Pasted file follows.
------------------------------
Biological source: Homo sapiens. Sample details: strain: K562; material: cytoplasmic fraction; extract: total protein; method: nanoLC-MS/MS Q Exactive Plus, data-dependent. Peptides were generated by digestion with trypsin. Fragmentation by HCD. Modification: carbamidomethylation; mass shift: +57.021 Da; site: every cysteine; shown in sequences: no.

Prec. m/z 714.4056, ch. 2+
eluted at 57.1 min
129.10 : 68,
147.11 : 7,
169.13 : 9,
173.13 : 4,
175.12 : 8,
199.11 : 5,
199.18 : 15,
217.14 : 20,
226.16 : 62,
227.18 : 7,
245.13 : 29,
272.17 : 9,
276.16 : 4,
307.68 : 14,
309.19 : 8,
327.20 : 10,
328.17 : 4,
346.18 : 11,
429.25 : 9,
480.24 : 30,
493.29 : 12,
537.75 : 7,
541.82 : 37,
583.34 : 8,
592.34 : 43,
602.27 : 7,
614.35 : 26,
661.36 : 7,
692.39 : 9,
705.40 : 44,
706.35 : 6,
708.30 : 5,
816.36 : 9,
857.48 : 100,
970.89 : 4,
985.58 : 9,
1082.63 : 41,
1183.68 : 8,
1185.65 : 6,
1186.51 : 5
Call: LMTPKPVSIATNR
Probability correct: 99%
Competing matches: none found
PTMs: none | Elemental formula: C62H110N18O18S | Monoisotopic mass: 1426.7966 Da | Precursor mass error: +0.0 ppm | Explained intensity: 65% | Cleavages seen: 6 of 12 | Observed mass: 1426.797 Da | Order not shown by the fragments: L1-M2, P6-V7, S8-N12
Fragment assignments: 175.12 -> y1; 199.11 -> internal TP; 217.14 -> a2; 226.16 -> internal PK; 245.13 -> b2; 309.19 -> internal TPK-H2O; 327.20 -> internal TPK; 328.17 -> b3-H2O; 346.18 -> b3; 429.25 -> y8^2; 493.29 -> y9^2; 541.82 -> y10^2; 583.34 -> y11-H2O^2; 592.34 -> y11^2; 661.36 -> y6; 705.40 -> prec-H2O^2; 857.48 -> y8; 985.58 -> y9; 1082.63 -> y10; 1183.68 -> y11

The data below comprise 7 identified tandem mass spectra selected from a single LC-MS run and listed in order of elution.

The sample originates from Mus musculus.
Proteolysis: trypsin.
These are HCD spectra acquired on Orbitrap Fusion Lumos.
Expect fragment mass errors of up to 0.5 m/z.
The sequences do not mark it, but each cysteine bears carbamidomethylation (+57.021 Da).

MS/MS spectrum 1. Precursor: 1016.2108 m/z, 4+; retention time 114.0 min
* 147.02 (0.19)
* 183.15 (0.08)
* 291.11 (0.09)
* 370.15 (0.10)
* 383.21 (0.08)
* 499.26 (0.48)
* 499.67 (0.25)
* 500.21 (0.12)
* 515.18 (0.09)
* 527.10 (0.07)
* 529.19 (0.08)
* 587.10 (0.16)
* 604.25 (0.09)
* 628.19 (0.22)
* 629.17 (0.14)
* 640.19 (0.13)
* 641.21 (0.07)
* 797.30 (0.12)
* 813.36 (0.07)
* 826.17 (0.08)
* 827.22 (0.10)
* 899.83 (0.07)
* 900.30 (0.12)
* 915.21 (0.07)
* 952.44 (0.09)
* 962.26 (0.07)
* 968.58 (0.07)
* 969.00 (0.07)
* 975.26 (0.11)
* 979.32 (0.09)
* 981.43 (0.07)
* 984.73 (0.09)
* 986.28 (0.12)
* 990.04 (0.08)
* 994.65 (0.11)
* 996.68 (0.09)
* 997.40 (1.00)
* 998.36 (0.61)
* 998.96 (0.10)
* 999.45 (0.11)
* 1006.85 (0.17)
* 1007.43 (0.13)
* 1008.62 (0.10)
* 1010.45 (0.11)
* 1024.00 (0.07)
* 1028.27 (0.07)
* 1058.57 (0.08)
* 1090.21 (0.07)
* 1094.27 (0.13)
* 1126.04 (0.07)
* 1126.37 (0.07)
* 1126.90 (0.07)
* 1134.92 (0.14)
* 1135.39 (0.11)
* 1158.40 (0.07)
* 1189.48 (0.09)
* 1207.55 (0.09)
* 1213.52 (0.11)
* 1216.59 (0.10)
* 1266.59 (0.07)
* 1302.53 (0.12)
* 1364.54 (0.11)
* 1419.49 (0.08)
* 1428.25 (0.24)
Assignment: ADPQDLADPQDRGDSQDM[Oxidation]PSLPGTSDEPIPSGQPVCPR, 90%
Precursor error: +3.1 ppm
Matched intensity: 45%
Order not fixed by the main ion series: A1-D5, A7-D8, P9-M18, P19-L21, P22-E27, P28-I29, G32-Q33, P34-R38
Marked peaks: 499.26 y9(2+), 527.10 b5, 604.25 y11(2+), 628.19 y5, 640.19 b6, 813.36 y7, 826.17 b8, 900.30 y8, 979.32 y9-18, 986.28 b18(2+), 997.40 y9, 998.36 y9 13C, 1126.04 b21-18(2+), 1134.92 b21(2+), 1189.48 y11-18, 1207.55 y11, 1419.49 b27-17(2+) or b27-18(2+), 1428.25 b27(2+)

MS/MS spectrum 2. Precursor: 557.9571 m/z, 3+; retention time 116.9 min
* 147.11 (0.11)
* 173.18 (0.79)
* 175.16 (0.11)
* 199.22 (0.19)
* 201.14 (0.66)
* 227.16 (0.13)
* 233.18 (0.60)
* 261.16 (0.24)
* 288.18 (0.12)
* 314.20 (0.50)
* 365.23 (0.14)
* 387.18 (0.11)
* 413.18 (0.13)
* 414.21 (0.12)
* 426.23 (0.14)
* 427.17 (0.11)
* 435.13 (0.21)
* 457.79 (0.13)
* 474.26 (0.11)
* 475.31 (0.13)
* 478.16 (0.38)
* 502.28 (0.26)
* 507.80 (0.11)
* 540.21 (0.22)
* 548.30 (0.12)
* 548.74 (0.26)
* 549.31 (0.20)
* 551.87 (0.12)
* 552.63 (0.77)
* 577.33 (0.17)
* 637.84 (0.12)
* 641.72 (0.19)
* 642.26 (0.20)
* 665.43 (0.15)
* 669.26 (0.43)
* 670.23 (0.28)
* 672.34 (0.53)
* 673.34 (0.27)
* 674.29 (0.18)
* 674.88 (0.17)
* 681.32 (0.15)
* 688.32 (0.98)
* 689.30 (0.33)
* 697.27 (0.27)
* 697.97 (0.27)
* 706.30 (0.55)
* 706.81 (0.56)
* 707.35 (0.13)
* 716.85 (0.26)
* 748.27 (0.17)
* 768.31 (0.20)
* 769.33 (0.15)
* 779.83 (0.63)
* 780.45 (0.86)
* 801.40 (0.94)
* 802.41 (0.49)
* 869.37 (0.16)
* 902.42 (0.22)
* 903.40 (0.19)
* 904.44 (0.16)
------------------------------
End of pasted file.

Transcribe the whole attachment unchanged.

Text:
Biological source: Homo sapiens. Sample details: strain: K562; material: cytoplasmic fraction; extract: total protein; method: nanoLC-MS/MS Q Exactive Plus, data-dependent. Peptides were generated by digestion with trypsin. Fragmentation by HCD. Modification: carbamidomethylation; mass shift: +57.021 Da; site: every cysteine; shown in sequences: no.

Prec. m/z 714.4056, ch. 2+
eluted at 57.1 min
129.10 : 68,
147.11 : 7,
169.13 : 9,
173.13 : 4,
175.12 : 8,
199.11 : 5,
199.18 : 15,
217.14 : 20,
226.16 : 62,
227.18 : 7,
245.13 : 29,
272.17 : 9,
276.16 : 4,
307.68 : 14,
309.19 : 8,
327.20 : 10,
328.17 : 4,
346.18 : 11,
429.25 : 9,
480.24 : 30,
493.29 : 12,
537.75 : 7,
541.82 : 37,
583.34 : 8,
592.34 : 43,
602.27 : 7,
614.35 : 26,
661.36 : 7,
692.39 : 9,
705.40 : 44,
706.35 : 6,
708.30 : 5,
816.36 : 9,
857.48 : 100,
970.89 : 4,
985.58 : 9,
1082.63 : 41,
1183.68 : 8,
1185.65 : 6,
1186.51 : 5
Call: LMTPKPVSIATNR
Probability correct: 99%
Competing matches: none found
PTMs: none | Elemental formula: C62H110N18O18S | Monoisotopic mass: 1426.7966 Da | Precursor mass error: +0.0 ppm | Explained intensity: 65% | Cleavages seen: 6 of 12 | Observed mass: 1426.797 Da | Order not shown by the fragments: L1-M2, P6-V7, S8-N12
Fragment assignments: 175.12 -> y1; 199.11 -> internal TP; 217.14 -> a2; 226.16 -> internal PK; 245.13 -> b2; 309.19 -> internal TPK-H2O; 327.20 -> internal TPK; 328.17 -> b3-H2O; 346.18 -> b3; 429.25 -> y8^2; 493.29 -> y9^2; 541.82 -> y10^2; 583.34 -> y11-H2O^2; 592.34 -> y11^2; 661.36 -> y6; 705.40 -> prec-H2O^2; 857.48 -> y8; 985.58 -> y9; 1082.63 -> y10; 1183.68 -> y11

The data below comprise 7 identified tandem mass spectra selected from a single LC-MS run and listed in order of elution.

The sample originates from Mus musculus.
Proteolysis: trypsin.
These are HCD spectra acquired on Orbitrap Fusion Lumos.
Expect fragment mass errors of up to 0.5 m/z.
The sequences do not mark it, but each cysteine bears carbamidomethylation (+57.021 Da).

MS/MS spectrum 1. Precursor: 1016.2108 m/z, 4+; retention time 114.0 min
* 147.02 (0.19)
* 183.15 (0.08)
* 291.11 (0.09)
* 370.15 (0.10)
* 383.21 (0.08)
* 499.26 (0.48)
* 499.67 (0.25)
* 500.21 (0.12)
* 515.18 (0.09)
* 527.10 (0.07)
* 529.19 (0.08)
* 587.10 (0.16)
* 604.25 (0.09)
* 628.19 (0.22)
* 629.17 (0.14)
* 640.19 (0.13)
* 641.21 (0.07)
* 797.30 (0.12)
* 813.36 (0.07)
* 826.17 (0.08)
* 827.22 (0.10)
* 899.83 (0.07)
* 900.30 (0.12)
* 915.21 (0.07)
* 952.44 (0.09)
* 962.26 (0.07)
* 968.58 (0.07)
* 969.00 (0.07)
* 975.26 (0.11)
* 979.32 (0.09)
* 981.43 (0.07)
* 984.73 (0.09)
* 986.28 (0.12)
* 990.04 (0.08)
* 994.65 (0.11)
* 996.68 (0.09)
* 997.40 (1.00)
* 998.36 (0.61)
* 998.96 (0.10)
* 999.45 (0.11)
* 1006.85 (0.17)
* 1007.43 (0.13)
* 1008.62 (0.10)
* 1010.45 (0.11)
* 1024.00 (0.07)
* 1028.27 (0.07)
* 1058.57 (0.08)
* 1090.21 (0.07)
* 1094.27 (0.13)
* 1126.04 (0.07)
* 1126.37 (0.07)
* 1126.90 (0.07)
* 1134.92 (0.14)
* 1135.39 (0.11)
* 1158.40 (0.07)
* 1189.48 (0.09)
* 1207.55 (0.09)
* 1213.52 (0.11)
* 1216.59 (0.10)
* 1266.59 (0.07)
* 1302.53 (0.12)
* 1364.54 (0.11)
* 1419.49 (0.08)
* 1428.25 (0.24)
Assignment: ADPQDLADPQDRGDSQDM[Oxidation]PSLPGTSDEPIPSGQPVCPR, 90%
Precursor error: +3.1 ppm
Matched intensity: 45%
Order not fixed by the main ion series: A1-D5, A7-D8, P9-M18, P19-L21, P22-E27, P28-I29, G32-Q33, P34-R38
Marked peaks: 499.26 y9(2+), 527.10 b5, 604.25 y11(2+), 628.19 y5, 640.19 b6, 813.36 y7, 826.17 b8, 900.30 y8, 979.32 y9-18, 986.28 b18(2+), 997.40 y9, 998.36 y9 13C, 1126.04 b21-18(2+), 1134.92 b21(2+), 1189.48 y11-18, 1207.55 y11, 1419.49 b27-17(2+) or b27-18(2+), 1428.25 b27(2+)

MS/MS spectrum 2. Precursor: 557.9571 m/z, 3+; retention time 116.9 min
* 147.11 (0.11)
* 173.18 (0.79)
* 175.16 (0.11)
* 199.22 (0.19)
* 201.14 (0.66)
* 227.16 (0.13)
* 233.18 (0.60)
* 261.16 (0.24)
* 288.18 (0.12)
* 314.20 (0.50)
* 365.23 (0.14)
* 387.18 (0.11)
* 413.18 (0.13)
* 414.21 (0.12)
* 426.23 (0.14)
* 427.17 (0.11)
* 435.13 (0.21)
* 457.79 (0.13)
* 474.26 (0.11)
* 475.31 (0.13)
* 478.16 (0.38)
* 502.28 (0.26)
* 507.80 (0.11)
* 540.21 (0.22)
* 548.30 (0.12)
* 548.74 (0.26)
* 549.31 (0.20)
* 551.87 (0.12)
* 552.63 (0.77)
* 577.33 (0.17)
* 637.84 (0.12)
* 641.72 (0.19)
* 642.26 (0.20)
* 665.43 (0.15)
* 669.26 (0.43)
* 670.23 (0.28)
* 672.34 (0.53)
* 673.34 (0.27)
* 674.29 (0.18)
* 674.88 (0.17)
* 681.32 (0.15)
* 688.32 (0.98)
* 689.30 (0.33)
* 697.27 (0.27)
* 697.97 (0.27)
* 706.30 (0.55)
* 706.81 (0.56)
* 707.35 (0.13)
* 716.85 (0.26)
* 748.27 (0.17)
* 768.31 (0.20)
* 769.33 (0.15)
* 779.83 (0.63)
* 780.45 (0.86)
* 801.40 (0.94)
* 802.41 (0.49)
* 869.37 (0.16)
* 902.42 (0.22)
* 903.40 (0.19)
* 904.44 (0.16)